VIEW FULL SERIES
BACK TO HOME

3 cool facts about the Declaration of Independence

US History
US History
Only in the America
Only in the America
July 7, 2022
Share on Twitter
Share on Facebook
Share on Linkedin
Copy Link

Stay Up to Date on American Grit

Thank you! Your submission has been received!
Oops! Something went wrong while submitting the form.

Good as Gold

The Declaration of Independence (plus the Gettysburg Address and the Constitution) were sent to Fort Knox after the attack on Pearl Harbor in World War II. At the time, they were housed in the Library of Congress. As you may recall, the British burned down the White House, and many other buildings, during the War of 1812. During the chaos, many historic artifacts were lost or looted. So this time around, the government was not taking the risk. An armed convoy escorted countless documents to Kentucky for safe keeping. The Declaration was returned to public display in October 1944.

Thrift Store Dynamite

In 1989, a private collector bought a damaged painting in a nice frame. The item was purchased for only $4 at a flea market in Adamstown. PA. Soon after, they discovered something amazing. Behind the painting, was one of about two dozen known first printing copies of the Declaration of Independence. The copy was said to be in amazing condition from being so well protected for so long. Reports also claimed the first line, “In Congress, July 4, 1776” appears in reverse at the bottom margin. This indicates the ink was still wet when the document was folded. An indication of the haste of the printer to distribute the message. A TV producer would eventually buy the copy for $8.14 million.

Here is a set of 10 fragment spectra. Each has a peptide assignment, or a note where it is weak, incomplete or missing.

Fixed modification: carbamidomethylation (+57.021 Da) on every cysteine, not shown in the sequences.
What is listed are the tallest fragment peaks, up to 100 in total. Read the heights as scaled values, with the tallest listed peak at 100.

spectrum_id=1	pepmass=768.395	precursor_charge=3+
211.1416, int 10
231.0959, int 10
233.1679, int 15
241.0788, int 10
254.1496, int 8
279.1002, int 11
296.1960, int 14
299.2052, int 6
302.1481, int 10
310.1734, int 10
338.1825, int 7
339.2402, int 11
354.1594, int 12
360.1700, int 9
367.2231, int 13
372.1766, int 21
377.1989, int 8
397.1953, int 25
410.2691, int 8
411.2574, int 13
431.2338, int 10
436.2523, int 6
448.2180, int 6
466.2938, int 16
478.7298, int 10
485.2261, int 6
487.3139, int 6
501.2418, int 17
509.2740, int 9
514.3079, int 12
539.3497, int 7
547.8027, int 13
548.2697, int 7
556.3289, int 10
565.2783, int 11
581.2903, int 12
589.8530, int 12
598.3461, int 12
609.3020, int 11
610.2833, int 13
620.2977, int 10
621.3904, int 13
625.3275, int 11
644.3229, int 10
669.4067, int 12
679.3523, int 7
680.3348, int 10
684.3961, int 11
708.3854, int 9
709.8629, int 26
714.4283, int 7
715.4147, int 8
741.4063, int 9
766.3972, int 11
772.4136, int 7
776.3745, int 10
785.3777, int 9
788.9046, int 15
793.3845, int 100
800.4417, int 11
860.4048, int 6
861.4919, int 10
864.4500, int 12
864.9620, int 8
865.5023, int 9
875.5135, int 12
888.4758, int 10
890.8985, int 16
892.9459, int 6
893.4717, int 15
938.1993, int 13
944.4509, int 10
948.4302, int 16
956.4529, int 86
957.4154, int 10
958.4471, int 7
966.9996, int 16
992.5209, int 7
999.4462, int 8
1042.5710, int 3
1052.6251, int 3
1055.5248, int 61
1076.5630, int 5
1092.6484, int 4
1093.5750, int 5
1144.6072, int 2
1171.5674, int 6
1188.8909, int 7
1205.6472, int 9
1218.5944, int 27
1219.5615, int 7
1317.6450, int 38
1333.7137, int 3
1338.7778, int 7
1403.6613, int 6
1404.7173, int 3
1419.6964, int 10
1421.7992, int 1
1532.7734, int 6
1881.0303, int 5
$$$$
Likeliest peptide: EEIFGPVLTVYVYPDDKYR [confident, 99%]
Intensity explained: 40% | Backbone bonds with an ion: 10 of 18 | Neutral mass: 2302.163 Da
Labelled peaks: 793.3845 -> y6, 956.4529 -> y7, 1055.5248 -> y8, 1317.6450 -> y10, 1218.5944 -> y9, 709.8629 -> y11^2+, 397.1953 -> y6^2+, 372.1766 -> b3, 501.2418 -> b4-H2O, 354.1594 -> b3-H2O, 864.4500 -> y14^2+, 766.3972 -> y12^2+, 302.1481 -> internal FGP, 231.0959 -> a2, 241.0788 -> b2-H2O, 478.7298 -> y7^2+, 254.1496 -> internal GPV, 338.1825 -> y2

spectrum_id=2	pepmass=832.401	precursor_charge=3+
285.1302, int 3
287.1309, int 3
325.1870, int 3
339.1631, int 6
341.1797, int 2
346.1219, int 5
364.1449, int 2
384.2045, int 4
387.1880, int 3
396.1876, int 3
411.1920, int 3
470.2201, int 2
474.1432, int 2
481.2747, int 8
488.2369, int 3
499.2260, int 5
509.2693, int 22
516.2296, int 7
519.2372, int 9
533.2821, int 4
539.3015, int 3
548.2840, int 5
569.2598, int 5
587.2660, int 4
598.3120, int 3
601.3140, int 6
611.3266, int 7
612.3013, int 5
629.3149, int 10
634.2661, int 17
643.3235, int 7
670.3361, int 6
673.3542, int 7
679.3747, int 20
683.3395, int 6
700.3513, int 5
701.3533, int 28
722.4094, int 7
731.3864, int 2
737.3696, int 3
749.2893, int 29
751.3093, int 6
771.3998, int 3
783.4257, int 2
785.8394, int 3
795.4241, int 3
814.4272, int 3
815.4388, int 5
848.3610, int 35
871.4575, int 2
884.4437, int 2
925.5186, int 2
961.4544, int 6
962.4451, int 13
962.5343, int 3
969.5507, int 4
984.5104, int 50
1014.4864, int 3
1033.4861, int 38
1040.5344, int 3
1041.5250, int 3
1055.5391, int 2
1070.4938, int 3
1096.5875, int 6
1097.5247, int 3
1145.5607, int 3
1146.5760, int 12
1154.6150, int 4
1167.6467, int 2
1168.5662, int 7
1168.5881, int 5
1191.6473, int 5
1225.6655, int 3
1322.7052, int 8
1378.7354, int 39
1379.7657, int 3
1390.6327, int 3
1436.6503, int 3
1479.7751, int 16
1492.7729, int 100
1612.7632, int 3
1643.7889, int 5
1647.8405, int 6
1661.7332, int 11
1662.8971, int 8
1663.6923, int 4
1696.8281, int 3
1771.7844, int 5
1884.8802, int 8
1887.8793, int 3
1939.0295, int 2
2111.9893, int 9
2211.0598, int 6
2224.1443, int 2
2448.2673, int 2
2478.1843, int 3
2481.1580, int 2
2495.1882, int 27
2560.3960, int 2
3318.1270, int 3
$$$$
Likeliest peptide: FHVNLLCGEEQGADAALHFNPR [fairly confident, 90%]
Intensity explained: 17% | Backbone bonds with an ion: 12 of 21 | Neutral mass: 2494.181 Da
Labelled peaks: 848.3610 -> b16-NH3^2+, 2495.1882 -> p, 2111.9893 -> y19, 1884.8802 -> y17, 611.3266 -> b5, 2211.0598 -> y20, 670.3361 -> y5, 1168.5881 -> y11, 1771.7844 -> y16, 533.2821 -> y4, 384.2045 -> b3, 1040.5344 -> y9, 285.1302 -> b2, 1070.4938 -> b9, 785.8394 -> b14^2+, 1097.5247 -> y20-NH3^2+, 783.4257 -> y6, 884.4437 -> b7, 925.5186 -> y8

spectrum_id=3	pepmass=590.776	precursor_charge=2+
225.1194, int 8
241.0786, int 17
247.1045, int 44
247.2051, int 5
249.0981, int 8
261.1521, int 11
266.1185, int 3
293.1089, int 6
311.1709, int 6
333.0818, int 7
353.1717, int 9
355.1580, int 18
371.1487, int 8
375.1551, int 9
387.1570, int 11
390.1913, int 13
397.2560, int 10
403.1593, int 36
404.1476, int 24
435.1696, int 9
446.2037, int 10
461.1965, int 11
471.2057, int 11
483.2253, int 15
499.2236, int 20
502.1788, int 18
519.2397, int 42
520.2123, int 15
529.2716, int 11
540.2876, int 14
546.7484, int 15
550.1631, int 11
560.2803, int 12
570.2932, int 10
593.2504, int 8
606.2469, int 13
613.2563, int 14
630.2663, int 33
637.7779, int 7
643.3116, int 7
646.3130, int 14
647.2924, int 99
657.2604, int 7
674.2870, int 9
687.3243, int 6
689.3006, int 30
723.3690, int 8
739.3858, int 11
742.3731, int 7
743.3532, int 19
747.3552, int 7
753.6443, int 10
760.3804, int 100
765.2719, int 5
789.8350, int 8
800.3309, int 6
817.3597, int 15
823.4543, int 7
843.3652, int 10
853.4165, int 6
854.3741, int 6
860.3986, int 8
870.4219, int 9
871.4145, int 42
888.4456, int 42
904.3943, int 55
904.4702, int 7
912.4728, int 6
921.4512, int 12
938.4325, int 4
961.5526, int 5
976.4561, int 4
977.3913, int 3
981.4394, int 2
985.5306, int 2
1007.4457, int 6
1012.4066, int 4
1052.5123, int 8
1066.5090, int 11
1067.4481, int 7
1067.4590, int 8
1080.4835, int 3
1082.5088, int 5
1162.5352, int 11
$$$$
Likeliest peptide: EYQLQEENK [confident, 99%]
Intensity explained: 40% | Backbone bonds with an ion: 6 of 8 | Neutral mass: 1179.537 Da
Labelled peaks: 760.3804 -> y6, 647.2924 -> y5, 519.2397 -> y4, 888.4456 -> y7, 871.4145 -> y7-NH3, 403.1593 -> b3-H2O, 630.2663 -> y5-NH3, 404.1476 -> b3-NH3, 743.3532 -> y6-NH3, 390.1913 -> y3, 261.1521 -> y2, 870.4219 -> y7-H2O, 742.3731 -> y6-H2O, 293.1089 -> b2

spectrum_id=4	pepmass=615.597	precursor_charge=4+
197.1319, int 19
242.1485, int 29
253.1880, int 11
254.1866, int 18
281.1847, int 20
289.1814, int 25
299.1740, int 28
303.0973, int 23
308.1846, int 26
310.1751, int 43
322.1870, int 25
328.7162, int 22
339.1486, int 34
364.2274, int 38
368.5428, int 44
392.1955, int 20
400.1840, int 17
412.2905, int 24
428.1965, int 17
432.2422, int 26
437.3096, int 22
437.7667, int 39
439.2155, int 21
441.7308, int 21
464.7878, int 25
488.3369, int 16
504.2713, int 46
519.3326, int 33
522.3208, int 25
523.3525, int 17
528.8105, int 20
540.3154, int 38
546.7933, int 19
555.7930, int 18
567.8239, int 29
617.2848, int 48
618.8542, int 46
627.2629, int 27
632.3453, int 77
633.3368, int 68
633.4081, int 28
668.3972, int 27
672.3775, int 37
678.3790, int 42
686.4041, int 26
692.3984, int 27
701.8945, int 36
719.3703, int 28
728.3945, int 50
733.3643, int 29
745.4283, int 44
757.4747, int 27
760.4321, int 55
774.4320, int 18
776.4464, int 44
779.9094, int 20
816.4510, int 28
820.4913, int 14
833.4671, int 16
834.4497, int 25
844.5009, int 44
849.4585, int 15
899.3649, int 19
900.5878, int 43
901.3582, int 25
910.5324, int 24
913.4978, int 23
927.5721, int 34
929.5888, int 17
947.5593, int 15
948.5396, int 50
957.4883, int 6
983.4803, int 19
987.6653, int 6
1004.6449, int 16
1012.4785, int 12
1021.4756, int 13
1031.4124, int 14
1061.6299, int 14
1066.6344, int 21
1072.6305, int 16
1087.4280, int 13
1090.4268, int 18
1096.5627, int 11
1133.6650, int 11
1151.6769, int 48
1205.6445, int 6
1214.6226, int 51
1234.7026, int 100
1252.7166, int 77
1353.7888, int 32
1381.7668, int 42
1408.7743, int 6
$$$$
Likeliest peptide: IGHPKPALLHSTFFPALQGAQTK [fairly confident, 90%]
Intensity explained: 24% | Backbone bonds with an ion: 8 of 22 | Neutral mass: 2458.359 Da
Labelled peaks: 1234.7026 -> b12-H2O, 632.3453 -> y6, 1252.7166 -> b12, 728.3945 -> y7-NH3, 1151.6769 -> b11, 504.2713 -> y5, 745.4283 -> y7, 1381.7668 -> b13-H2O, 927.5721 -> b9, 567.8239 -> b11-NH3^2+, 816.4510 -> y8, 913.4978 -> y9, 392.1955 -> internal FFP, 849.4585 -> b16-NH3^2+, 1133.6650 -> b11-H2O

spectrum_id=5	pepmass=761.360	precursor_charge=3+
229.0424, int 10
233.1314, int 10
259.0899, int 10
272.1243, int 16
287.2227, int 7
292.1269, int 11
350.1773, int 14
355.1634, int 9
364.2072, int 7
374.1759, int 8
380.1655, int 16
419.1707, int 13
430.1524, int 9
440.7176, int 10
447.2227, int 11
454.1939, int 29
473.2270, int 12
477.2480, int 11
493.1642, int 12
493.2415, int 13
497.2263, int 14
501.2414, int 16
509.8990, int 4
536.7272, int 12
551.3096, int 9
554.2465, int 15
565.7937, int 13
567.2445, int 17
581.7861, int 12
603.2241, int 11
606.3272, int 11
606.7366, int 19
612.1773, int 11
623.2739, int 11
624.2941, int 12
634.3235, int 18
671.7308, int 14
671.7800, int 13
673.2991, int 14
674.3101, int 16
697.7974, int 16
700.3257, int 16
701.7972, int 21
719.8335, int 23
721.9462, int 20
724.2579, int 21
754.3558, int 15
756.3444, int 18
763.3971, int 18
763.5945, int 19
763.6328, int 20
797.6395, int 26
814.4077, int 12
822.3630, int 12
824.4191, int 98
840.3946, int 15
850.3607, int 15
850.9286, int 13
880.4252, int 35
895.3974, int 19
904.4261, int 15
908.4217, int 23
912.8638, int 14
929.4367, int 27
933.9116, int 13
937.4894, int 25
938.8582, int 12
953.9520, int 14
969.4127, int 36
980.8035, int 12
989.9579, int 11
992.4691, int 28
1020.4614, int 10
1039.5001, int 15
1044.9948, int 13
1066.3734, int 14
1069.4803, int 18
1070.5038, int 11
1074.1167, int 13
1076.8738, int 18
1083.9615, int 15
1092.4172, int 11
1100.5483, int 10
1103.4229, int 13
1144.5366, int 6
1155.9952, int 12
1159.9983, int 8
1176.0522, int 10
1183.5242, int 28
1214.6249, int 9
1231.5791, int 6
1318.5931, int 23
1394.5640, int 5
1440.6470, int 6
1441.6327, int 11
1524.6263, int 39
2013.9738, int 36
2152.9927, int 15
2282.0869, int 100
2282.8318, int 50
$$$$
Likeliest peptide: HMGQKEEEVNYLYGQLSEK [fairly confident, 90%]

Dumped Multiple Times

The colonies were so fed up with the crown, that multiple “Declarations'' of independence were sent to England. Several localities drafted their own versions, although historians agree many shared the same sentiments. This was mainly due to how some areas were isolated from each other for various reasons. For example, a small town may have been the economic center of a large region, but if their main export was seasonal, they may not have had as much of a reason to send out traders. Thus, they may not have had the same flow of communication as a city with a port would. As you can imagine, developing a sense of nationalism was difficult between cities as far apart as Savannah, Georgia is from Boston, Massachusetts pre-modern communication. 

Bonus Fact: Not Legally Binding 

According to the National Archives, the Declaration of Independence is not legally binding. To learn more facts, and view a high resolution image, visit the Nation Archives by clicking here.

About the author: Daniel Sharp is an OIF and OEF veteran who deployed five times while serving in the United States Marine Corps infantry. He is the founder of Pop Smoke Media, and an advocate for veterans, and those still serving.

Adds section
Next Up